Talk:Oh Father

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Good article Oh Father has been listed as one of the Music good articles under the good article criteria. If you can improve it further, please do so. If it no longer meets these criteria, you can reassess it.
Article milestones
Date Process Result
December 9, 2011 Good article nominee Listed
Did You Know

Formats and track listings[edit]

Does anyone know the run times for the songs listed in the "Formats and track listings" section? Underneath-it-All 15:57, 7 March 2006 (UTC)

The information on the U.S. picture sleeve for "Oh Father" was incorrect. "Keep It Together" (1990) was the last U.S. 45 to be issued with a picture sleeve. Indeed, there is no known U.S. picture sleeve for "Oh Father"; it was issued with a generic white sleeve. I have corrected the information here and put the correct information with "Keep It Together." Cheemo 08:05, 11 May 2007 (UTC)


Oh Father Original Picture[edit]

The original picture on the single was Madonna in a black and yellow dress with black hair and she had on black boots...I still have the single and would love to post the picture...Jdcrackers 01:18, 24 June 2007 (UTC)

Oh Father single cover[edit]

I uploaded the original single cover picture today from my "Oh Father" Cassette single I bought back in 1989. If anyone disapproves of this please let me know! Jdcrackers 01:11, 10 August 2007 (UTC)

Fair use rationale for Image:Ohfathercover.jpeg[edit]

Nuvola apps important.svg

Image:Ohfathercover.jpeg is being used on this article. I notice the image page specifies that the image is being used under fair use but there is no explanation or rationale as to why its use in this Wikipedia article constitutes fair use. In addition to the boilerplate fair use template, you must also write out on the image description page a specific explanation or rationale for why using this image in each article is consistent with fair use.

Please go to the image description page and edit it to include a fair use rationale. Using one of the templates at Wikipedia:Fair use rationale guideline is an easy way to ensure that your image is in compliance with Wikipedia policy, but remember that you must complete the template. Do not simply insert a blank template on an image page.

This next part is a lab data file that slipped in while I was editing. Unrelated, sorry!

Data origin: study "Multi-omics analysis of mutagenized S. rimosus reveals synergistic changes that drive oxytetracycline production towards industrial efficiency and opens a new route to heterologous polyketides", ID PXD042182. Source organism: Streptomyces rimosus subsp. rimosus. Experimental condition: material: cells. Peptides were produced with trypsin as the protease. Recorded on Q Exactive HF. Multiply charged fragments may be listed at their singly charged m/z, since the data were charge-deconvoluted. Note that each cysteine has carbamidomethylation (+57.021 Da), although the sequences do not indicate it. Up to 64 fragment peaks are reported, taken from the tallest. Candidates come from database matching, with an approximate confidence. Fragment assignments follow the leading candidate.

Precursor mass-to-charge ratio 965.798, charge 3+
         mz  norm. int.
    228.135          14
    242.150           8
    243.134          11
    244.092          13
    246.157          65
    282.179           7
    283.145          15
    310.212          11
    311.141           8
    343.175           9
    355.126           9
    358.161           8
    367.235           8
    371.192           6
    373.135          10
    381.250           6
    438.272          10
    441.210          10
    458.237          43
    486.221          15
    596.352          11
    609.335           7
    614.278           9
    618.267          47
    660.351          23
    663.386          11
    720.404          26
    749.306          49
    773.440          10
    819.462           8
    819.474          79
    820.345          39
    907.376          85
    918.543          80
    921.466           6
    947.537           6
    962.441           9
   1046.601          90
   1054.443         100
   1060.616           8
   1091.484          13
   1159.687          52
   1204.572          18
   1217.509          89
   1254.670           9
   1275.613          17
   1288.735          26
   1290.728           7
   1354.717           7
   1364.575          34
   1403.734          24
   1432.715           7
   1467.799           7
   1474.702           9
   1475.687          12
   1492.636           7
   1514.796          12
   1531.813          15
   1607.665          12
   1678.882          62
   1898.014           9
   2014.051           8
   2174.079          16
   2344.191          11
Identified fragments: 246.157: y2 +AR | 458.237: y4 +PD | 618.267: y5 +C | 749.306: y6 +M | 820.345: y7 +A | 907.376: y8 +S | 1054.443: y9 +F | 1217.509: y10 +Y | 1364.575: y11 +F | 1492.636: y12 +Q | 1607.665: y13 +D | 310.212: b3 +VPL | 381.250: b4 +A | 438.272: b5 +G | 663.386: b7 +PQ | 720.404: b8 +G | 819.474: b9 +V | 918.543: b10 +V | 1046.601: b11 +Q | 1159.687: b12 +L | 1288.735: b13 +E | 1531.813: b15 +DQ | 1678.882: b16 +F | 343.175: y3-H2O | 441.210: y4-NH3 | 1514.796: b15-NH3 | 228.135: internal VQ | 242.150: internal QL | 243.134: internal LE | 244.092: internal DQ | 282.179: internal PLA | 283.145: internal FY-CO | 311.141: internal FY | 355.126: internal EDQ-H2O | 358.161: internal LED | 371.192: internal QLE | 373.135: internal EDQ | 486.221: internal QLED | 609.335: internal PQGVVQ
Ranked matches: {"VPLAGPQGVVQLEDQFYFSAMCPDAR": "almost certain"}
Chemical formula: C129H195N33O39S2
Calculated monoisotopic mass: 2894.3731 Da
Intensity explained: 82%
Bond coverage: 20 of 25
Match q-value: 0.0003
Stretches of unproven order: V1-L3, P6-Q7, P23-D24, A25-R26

If there is other fair use media, consider checking that you have specified the fair use rationale on the other images used on this page. Note that any fair use images lacking such an explanation can be deleted one week after being tagged, as described on criteria for speedy deletion. If you have any questions please ask them at the Media copyright questions page. Thank you.

BetacommandBot (talk) 16:30, 8 March 2008 (UTC)

girl[edit]

who is the little girl in the video Oh Father? —Preceding unsigned comment added by 209.215.157.99 (talk) 20:44, 18 November 2010 (UTC)

Grammy nomination[edit]

Maybe there should be a brief mention about a Grammy nomination for Best Short Form Music video? http://community.seattletimes.nwsource.com/archive/?date=19910111&slug=1260054 182.239.162.70 (talk) 15:08, 24 November 2011 (UTC)

Thanks a lot for the link. Great help. — Legolas (talk2me) 15:24, 24 November 2011 (UTC)

Unverifiable source[edit]

I noticed that Legolas added the below-listed reference to an article supposedly by Paul Zollo called "Madonna on her turbulence". I cannot find any trace of this article, let alone written by this author:

I have challenged Legolas for similar unverifiable sources at Talk:Saqib Saleem and Talk:Madonna: Like an Icon/GA1, and I have seen the exact same Zollo cite at Keep It Together (Madonna song), also added by Legolas. I suspect that the pressure to advance articles to GA level has caused Legolas to falsify sources which is why I am here investigating the article. Binksternet (talk) 18:52, 15 February 2012 (UTC)

I know it's very late, but still. I don't think the source was falsified intentionally. This website states that the interview originally appeared on Songtalk and later on Zollo's book (which I've used as a source in the article). He probably adapted the details from that. Ryoga (talk) 12:58, 27 July 2014 (UTC)

Is this song really about Madonna's Father[edit]